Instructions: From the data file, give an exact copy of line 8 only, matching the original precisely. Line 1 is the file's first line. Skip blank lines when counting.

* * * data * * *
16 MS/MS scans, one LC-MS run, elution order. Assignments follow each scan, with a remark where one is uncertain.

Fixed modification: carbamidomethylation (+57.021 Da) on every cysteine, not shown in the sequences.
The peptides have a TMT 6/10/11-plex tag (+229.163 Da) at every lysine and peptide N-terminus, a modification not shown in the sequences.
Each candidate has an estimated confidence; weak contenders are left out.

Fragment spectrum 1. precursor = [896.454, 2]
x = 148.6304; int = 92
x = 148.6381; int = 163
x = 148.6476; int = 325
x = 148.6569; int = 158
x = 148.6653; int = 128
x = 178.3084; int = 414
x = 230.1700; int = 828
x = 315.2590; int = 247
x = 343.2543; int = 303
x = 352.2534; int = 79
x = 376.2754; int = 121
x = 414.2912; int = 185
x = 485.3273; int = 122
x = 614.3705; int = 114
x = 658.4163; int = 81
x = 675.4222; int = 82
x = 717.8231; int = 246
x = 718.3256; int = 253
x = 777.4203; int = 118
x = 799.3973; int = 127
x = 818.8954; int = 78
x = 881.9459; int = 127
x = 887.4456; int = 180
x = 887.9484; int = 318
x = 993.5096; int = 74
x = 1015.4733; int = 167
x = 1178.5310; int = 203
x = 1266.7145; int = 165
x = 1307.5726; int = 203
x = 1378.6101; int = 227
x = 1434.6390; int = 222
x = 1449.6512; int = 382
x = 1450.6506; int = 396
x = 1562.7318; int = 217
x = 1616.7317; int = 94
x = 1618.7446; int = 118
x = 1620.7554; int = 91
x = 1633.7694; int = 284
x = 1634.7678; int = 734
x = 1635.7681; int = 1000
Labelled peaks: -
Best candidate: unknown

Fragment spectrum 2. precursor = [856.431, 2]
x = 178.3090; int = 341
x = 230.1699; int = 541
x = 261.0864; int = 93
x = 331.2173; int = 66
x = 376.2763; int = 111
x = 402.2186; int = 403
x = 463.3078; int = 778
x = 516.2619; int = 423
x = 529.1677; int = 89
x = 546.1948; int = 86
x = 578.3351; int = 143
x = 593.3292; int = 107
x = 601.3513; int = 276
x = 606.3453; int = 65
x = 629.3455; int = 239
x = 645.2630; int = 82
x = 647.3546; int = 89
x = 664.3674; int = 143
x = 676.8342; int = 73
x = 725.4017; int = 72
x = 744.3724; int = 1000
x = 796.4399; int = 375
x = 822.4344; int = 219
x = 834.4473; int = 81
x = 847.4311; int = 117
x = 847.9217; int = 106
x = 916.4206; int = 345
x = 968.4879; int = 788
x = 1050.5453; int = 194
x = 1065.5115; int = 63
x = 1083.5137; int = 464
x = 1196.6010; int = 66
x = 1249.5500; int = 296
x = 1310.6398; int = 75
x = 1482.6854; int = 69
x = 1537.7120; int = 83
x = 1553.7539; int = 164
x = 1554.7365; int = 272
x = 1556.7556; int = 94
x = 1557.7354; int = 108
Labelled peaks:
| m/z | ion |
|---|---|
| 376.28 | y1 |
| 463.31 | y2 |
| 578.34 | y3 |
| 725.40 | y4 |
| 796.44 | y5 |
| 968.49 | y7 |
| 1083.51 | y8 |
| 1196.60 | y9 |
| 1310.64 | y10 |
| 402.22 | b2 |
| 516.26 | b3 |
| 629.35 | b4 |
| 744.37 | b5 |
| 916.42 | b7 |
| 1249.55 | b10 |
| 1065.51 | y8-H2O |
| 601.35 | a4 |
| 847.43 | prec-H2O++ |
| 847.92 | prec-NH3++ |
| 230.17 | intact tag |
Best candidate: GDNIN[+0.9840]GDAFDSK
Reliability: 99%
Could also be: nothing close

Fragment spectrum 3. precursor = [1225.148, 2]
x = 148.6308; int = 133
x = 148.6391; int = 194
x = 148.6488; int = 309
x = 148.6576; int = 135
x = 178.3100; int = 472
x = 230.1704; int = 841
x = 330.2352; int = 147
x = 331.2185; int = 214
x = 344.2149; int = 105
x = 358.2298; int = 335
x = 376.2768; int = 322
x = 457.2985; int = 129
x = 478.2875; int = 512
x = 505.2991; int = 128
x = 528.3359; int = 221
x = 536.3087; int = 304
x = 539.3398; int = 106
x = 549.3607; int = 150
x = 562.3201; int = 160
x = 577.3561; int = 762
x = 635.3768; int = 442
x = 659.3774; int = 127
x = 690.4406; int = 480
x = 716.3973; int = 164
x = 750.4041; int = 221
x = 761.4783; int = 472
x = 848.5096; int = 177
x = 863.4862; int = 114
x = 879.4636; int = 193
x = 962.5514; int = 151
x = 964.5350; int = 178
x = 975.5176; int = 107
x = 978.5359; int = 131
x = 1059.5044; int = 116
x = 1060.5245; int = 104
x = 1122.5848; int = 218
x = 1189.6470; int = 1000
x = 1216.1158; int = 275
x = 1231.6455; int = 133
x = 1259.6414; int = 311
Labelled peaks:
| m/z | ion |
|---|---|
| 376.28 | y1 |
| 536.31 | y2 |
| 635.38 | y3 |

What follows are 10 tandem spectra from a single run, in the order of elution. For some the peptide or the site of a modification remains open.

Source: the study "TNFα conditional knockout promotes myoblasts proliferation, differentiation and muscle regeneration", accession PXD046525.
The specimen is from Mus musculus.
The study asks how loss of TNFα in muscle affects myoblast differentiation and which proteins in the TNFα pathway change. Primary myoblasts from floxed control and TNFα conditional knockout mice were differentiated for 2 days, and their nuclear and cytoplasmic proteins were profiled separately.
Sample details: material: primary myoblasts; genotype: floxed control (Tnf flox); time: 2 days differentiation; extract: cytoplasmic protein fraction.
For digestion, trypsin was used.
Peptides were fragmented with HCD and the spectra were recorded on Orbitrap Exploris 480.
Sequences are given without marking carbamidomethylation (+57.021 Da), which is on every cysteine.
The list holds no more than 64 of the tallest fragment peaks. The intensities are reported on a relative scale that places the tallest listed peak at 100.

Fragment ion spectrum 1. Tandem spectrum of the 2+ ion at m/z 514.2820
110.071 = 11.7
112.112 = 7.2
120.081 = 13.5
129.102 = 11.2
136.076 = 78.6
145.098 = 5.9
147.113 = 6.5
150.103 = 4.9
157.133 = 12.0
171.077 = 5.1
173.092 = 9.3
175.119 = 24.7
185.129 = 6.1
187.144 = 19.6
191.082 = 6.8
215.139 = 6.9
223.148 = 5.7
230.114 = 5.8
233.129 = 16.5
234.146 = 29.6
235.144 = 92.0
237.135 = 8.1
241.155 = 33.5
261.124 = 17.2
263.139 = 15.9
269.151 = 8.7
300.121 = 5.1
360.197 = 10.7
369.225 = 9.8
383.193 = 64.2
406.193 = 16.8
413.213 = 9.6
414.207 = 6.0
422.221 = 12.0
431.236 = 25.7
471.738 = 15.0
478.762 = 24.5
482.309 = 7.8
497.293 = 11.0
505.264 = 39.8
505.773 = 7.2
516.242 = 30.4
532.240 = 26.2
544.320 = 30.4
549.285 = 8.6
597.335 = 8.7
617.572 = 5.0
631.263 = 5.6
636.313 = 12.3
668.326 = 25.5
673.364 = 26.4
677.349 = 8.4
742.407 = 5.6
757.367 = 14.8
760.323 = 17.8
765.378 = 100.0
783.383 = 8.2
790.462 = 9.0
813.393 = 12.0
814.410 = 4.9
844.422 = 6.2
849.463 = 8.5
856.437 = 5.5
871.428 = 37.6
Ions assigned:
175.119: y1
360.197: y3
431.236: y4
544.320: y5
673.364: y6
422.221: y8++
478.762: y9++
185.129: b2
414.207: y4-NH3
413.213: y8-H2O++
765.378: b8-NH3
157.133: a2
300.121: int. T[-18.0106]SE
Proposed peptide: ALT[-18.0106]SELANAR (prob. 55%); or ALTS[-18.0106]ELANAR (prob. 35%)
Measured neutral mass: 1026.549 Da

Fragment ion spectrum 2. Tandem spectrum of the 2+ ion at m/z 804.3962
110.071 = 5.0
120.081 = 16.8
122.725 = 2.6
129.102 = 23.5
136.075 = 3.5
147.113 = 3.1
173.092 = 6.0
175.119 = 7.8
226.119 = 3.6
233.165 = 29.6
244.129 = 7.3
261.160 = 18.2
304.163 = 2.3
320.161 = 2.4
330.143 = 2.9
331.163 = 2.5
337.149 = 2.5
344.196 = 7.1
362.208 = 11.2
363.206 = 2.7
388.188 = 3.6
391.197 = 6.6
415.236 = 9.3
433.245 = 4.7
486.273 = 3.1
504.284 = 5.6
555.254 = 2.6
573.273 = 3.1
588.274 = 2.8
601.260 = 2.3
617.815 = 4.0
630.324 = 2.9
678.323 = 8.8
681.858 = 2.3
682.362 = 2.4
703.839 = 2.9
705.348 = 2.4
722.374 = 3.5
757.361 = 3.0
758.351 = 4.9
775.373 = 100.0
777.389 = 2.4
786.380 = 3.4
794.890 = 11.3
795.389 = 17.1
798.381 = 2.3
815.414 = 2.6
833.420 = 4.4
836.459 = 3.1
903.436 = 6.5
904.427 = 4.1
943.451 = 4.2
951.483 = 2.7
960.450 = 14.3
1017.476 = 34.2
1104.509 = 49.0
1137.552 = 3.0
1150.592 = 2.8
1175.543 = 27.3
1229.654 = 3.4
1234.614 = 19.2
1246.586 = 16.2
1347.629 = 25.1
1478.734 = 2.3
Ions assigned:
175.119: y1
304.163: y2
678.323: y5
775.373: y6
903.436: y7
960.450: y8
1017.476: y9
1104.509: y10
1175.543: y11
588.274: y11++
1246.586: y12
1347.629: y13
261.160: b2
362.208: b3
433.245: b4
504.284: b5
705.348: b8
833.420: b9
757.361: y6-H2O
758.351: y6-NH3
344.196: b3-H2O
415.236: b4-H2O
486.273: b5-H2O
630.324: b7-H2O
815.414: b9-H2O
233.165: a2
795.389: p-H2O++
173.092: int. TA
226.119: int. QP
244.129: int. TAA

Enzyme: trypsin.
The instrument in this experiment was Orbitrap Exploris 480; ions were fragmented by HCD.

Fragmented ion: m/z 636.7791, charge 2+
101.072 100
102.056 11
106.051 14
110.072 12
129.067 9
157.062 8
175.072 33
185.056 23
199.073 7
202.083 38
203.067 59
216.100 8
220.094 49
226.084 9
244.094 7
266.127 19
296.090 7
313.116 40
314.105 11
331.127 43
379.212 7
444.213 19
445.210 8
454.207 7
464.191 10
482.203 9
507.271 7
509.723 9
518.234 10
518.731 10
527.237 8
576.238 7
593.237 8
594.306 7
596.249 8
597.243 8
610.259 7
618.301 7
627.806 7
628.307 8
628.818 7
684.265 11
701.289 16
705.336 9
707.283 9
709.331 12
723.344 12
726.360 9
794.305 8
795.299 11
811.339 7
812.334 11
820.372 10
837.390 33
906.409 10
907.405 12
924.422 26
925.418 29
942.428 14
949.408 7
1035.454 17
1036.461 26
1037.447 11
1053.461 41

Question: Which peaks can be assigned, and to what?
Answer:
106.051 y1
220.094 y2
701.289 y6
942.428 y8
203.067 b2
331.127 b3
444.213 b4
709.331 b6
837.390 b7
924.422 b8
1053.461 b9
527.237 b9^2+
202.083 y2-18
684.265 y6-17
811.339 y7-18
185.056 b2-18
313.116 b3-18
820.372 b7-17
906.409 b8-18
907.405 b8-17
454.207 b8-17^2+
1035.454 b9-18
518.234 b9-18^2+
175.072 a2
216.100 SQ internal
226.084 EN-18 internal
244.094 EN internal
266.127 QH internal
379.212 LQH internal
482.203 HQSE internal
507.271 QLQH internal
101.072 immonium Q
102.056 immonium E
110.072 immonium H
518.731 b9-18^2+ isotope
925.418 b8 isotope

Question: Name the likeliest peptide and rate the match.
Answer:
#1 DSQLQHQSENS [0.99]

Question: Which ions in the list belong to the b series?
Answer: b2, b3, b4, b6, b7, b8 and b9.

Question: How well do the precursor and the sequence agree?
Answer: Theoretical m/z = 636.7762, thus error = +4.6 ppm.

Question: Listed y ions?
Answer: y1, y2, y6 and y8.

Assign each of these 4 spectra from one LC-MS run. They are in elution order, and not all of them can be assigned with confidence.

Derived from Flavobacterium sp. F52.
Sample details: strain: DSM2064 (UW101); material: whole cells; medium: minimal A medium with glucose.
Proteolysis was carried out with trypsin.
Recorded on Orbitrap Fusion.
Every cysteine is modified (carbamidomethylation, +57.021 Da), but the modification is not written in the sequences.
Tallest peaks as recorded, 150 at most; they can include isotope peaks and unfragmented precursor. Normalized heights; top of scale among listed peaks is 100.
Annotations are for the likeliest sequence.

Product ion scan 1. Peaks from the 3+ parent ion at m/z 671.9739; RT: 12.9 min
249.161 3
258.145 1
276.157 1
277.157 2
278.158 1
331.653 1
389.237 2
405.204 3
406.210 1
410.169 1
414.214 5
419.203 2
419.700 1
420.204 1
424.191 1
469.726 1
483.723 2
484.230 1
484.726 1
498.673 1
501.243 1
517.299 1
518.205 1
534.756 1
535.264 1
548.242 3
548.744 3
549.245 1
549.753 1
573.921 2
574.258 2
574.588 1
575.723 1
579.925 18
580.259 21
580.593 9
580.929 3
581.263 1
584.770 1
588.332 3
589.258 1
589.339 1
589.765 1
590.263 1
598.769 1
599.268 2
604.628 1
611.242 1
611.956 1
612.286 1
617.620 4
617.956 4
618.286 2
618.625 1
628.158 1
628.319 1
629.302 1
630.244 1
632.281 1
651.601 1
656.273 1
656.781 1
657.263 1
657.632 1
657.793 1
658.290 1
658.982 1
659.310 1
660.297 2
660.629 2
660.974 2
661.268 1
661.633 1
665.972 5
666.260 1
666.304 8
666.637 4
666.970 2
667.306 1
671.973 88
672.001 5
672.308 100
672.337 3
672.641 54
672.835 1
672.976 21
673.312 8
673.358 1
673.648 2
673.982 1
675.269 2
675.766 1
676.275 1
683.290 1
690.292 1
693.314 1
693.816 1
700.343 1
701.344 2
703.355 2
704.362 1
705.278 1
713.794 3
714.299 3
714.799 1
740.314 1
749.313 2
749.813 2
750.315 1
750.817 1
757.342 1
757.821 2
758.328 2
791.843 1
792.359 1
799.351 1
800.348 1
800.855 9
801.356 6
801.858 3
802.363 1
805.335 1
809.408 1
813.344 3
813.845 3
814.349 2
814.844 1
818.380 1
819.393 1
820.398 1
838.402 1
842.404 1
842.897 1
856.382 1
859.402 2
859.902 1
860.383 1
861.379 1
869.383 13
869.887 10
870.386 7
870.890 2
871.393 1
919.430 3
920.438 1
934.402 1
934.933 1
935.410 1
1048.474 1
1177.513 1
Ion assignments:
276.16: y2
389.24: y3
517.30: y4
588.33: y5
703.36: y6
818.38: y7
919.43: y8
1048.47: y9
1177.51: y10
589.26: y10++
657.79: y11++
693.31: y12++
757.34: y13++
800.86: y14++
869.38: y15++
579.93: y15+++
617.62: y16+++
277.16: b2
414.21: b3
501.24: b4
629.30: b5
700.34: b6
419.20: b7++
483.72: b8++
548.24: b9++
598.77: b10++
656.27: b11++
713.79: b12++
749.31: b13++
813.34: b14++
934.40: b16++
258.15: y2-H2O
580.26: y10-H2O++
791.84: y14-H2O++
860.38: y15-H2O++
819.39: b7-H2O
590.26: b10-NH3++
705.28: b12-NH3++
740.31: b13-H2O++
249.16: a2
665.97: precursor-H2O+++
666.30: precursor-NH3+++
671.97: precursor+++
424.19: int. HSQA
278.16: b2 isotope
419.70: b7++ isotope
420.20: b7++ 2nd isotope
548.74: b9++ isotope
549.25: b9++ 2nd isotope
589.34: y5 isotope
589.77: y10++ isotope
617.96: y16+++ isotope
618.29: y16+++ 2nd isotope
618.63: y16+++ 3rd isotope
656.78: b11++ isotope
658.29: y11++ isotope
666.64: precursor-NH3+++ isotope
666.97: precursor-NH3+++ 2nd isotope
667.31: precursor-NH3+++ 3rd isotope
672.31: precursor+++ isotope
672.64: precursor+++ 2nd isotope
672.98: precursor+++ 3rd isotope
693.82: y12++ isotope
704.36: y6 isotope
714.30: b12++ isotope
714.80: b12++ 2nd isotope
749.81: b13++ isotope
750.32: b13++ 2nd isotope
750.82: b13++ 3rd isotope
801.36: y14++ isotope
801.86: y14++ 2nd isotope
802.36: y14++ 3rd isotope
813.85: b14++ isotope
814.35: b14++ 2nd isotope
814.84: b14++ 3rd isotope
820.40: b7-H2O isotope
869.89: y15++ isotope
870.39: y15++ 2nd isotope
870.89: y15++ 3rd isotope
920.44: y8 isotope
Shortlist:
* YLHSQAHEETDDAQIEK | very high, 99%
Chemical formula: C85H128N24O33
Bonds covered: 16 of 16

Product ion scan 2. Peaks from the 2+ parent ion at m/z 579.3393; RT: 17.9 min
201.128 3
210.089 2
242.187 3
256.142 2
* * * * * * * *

x = 148.6476; int = 325